The Ring and the Cross, ed. Paul E. Kerry. Fairleigh Dickinson UP, 2010. Anthology of scholarly articles about Tolkien and religion.
Donald Ward, Planet Narnia: The Seven Heavens in the Imagination of C.S. Lewis. Harvard UP, 2009. A quantum leap in Narnia studies, proposing that medieval planetary lore frames each novel in the series.
___.The Narnia Code. Tyndale, 2010. Simplified version of the above for a popular audience.
The Assassination of Jesse James by the Coward Robert Ford
The Secret of Kells
Toy Story 3
The Adventures of Robin Hood
Bad Day at Black Rock
The Best Years of Our Lives
The Quiet Man
Metropolis (the newly restored version)
Sherlock Holmes (Masterpiece Mystery series)
Lorraine V. Murray, Ph.D., Lorraine V. Murray's latest mystery is Death of a Liturgist, a wild romp through a traditional parish that is hijacked by a liturgist who wants to get everyone grooving on Sunday. Her other (more staid) books include The Abbess of Andalusia, a biography of Flannery O'Connor, and Confessions of an Ex-Feminist. Murray is a religion columnist with The Atlanta Journal-Constitution and The Georgia Bulletin. She lives in Decatur, Georgia, with her husband, Jef, and a hamster named Ignatius. Her web site is www.lorrainevmurray.com.
I know this sounds strange, but there are some books I wish were made of chocolate, so I could devour them—and then truly digest their wisdom. Search for Inner Peace by Jacques Philippe is one of these. No matter how often I read about worrying and its tendency to wreak havoc with the soul, this habit stalks me mercilessly and tends to get the upper hand. Philippe puts fretting in spiritual perspective, and suggests down-home ways to conquer it. The book serves as an appealing appetizer for another wonderful work by the same author, Interior Freedom.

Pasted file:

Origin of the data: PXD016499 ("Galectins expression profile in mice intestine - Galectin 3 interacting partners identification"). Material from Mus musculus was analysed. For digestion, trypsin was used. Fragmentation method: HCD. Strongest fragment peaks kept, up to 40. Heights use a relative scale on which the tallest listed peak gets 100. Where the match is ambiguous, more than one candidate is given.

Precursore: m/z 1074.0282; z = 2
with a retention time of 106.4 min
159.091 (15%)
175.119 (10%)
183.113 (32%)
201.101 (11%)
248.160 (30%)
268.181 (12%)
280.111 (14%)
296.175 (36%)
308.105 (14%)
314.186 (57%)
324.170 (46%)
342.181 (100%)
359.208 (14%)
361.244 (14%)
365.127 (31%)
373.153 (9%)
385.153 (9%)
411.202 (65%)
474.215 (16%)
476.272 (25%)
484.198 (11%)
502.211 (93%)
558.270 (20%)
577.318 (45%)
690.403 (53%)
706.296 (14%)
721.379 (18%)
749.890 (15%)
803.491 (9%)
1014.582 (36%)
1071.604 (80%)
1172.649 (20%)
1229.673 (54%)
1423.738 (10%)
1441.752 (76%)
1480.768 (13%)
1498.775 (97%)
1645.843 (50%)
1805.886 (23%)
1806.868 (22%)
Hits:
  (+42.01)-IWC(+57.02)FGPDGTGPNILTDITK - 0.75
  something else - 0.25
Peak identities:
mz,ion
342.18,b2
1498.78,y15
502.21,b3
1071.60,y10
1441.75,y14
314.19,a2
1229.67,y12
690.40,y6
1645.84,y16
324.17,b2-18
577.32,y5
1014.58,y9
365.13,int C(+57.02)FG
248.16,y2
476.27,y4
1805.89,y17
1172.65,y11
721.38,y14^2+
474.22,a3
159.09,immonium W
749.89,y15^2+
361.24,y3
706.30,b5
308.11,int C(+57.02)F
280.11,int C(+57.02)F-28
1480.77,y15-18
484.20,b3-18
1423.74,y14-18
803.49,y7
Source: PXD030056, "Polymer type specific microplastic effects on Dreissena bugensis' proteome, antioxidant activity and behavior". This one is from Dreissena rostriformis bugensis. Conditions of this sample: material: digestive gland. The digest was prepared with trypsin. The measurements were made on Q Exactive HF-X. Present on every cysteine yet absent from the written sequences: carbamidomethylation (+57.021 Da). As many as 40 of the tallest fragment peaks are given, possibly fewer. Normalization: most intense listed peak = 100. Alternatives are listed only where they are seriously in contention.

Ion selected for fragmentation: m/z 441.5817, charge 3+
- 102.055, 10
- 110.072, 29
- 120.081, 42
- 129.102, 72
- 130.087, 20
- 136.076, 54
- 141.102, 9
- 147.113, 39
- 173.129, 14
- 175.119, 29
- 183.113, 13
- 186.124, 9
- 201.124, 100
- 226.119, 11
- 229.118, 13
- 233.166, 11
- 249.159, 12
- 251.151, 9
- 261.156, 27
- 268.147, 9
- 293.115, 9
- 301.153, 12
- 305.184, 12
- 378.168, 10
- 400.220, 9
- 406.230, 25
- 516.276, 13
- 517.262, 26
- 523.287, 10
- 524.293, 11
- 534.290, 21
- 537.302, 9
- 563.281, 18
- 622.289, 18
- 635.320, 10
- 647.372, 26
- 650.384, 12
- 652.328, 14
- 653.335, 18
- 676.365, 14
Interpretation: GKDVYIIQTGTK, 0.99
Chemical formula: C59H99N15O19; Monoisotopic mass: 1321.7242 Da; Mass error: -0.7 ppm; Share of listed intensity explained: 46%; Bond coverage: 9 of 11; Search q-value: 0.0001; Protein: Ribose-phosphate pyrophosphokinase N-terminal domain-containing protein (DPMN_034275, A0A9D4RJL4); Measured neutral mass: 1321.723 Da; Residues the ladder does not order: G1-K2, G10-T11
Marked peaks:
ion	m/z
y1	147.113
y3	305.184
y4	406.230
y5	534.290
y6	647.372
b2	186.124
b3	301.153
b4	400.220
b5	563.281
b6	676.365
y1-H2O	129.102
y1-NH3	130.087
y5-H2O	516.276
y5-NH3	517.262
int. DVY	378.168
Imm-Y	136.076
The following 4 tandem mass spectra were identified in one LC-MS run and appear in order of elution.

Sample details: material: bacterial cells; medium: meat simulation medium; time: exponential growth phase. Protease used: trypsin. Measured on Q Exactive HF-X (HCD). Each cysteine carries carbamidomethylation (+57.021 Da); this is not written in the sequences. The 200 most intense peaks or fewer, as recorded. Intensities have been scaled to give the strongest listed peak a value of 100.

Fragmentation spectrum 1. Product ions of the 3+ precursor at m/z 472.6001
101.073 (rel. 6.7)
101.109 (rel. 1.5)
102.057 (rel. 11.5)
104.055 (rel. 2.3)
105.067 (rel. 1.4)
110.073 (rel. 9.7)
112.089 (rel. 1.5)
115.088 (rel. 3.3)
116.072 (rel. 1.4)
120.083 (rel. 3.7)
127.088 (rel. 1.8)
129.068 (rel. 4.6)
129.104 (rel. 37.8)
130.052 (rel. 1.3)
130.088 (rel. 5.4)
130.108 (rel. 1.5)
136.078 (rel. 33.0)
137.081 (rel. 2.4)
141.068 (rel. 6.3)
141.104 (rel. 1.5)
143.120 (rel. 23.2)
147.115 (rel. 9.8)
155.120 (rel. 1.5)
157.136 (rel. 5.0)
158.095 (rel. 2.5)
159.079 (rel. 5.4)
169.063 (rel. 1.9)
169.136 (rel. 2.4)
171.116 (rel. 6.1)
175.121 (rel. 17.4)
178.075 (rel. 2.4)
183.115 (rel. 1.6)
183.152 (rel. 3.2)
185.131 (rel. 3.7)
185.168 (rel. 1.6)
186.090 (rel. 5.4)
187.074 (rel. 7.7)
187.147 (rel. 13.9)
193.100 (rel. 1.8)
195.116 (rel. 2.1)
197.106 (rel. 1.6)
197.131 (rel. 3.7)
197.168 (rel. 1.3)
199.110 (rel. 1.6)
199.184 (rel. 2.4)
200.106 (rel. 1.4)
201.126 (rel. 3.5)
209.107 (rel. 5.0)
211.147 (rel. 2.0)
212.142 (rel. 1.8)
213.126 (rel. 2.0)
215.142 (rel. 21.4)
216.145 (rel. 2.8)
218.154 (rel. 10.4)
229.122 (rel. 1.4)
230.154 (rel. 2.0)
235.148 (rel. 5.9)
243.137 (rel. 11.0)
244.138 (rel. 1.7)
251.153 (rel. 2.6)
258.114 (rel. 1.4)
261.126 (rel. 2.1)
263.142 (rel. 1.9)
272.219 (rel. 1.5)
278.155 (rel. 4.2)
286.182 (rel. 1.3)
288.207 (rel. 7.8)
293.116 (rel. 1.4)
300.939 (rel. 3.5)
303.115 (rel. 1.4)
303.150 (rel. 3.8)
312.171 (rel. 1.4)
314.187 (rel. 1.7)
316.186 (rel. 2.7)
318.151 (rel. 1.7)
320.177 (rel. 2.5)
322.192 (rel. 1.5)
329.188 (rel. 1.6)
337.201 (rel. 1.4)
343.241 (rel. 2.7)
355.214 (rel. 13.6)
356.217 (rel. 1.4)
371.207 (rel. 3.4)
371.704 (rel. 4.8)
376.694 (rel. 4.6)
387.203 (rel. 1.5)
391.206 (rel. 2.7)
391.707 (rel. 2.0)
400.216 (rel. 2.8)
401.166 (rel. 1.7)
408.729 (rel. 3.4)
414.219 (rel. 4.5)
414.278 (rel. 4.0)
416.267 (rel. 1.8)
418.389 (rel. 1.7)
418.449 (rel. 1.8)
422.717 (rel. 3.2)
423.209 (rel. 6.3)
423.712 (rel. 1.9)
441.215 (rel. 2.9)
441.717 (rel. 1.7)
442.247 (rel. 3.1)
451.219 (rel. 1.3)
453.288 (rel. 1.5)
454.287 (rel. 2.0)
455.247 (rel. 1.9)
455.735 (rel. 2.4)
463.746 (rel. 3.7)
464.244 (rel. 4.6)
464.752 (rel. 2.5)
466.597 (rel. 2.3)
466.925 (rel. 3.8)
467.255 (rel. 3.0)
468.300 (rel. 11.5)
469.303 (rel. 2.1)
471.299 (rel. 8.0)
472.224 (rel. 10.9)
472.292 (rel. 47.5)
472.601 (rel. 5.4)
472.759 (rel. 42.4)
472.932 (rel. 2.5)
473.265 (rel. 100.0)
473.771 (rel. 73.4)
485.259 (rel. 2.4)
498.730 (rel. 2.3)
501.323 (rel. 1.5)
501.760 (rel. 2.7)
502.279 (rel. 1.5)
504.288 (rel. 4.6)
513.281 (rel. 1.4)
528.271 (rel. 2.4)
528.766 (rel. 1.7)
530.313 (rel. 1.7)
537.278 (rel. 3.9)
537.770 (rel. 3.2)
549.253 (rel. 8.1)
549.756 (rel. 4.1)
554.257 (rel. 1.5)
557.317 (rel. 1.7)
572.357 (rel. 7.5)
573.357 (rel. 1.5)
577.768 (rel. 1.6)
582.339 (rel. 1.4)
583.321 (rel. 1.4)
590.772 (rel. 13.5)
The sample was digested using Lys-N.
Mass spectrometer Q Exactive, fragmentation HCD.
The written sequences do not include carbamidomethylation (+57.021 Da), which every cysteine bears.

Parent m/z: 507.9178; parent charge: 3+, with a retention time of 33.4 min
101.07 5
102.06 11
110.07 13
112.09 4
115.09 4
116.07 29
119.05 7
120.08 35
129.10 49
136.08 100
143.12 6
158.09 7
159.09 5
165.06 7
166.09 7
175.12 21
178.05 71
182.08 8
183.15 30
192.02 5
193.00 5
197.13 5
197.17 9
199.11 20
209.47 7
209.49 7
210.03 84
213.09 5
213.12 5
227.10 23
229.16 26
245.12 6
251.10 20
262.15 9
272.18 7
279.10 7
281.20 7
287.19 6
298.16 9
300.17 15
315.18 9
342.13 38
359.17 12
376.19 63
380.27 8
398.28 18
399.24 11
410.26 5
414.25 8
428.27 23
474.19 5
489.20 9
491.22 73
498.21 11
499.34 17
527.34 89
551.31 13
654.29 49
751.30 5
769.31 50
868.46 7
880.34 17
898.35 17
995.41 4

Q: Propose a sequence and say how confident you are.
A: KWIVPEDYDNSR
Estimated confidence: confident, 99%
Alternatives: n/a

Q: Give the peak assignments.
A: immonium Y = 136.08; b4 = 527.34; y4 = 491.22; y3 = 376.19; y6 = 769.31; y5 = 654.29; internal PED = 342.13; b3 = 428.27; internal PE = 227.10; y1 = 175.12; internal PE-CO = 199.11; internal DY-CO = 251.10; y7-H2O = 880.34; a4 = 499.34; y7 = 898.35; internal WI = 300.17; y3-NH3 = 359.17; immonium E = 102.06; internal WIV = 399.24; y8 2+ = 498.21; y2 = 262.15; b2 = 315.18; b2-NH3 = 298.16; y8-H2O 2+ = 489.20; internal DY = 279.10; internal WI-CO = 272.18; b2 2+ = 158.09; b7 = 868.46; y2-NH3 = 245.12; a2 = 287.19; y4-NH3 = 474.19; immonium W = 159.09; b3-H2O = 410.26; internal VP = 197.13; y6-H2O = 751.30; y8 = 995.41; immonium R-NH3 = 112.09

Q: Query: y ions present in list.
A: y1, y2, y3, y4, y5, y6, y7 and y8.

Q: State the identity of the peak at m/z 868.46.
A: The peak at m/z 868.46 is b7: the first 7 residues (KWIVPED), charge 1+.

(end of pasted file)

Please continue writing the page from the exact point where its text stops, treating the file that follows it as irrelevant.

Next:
Another of my favorite books is tattered and torn from so many readings. It is Walker Percy's The Moviegoer, which always amuses and astonishes me. This is a truly Catholic novel, although many readers might miss the Christ-centered message, as they did with Flannery O'Connor's works. Binx and Kate, each wounded in their own way, seem to be an unlikely couple until it becomes clear that their love for each other ultimately will redeem them. There is also the unforgettable, albeit minor, character of Lonnie Smith, a severely handicapped boy who possesses a fierce and beautiful faith in the power of the Eucharist.
A dear friend, a priest, gave me Confidence in God, a rather unobtrusive, bright yellow pamphlet bearing the subtitle "Words of Encouragement." The book weaves together quotes from the letters and retreat notes of Father John Considine, an English Jesuit who died in 1928. These moving meditations provide a sumptuous feast for readers who battle melancholia, which sometimes results from a childhood image of God as an angry, dart-throwing giant in the sky. "If God has ever shown me any love, he must love me still" is one quote I've underlined. And here's another delectable morsel of wisdom: "Don't waste time being discouraged. Get up and go to God."
The last book on my list, The Hidden Power of Kindness, truly satisfies my soul's hunger. Although most folks, myself included, cherish an image of themselves as inherently kind, let's face facts: It can be all too easy to fall prey to horrible habits, which may include acting cruelly to people we claim to love. If you've ever suspected that you might be falling short in the "love your neighbor as yourself" department – and who hasn't? – I highly recommend this book, which explores in delicious detail every aspect of kindness, including the ways it shapes our attitudes, our words, and our actions.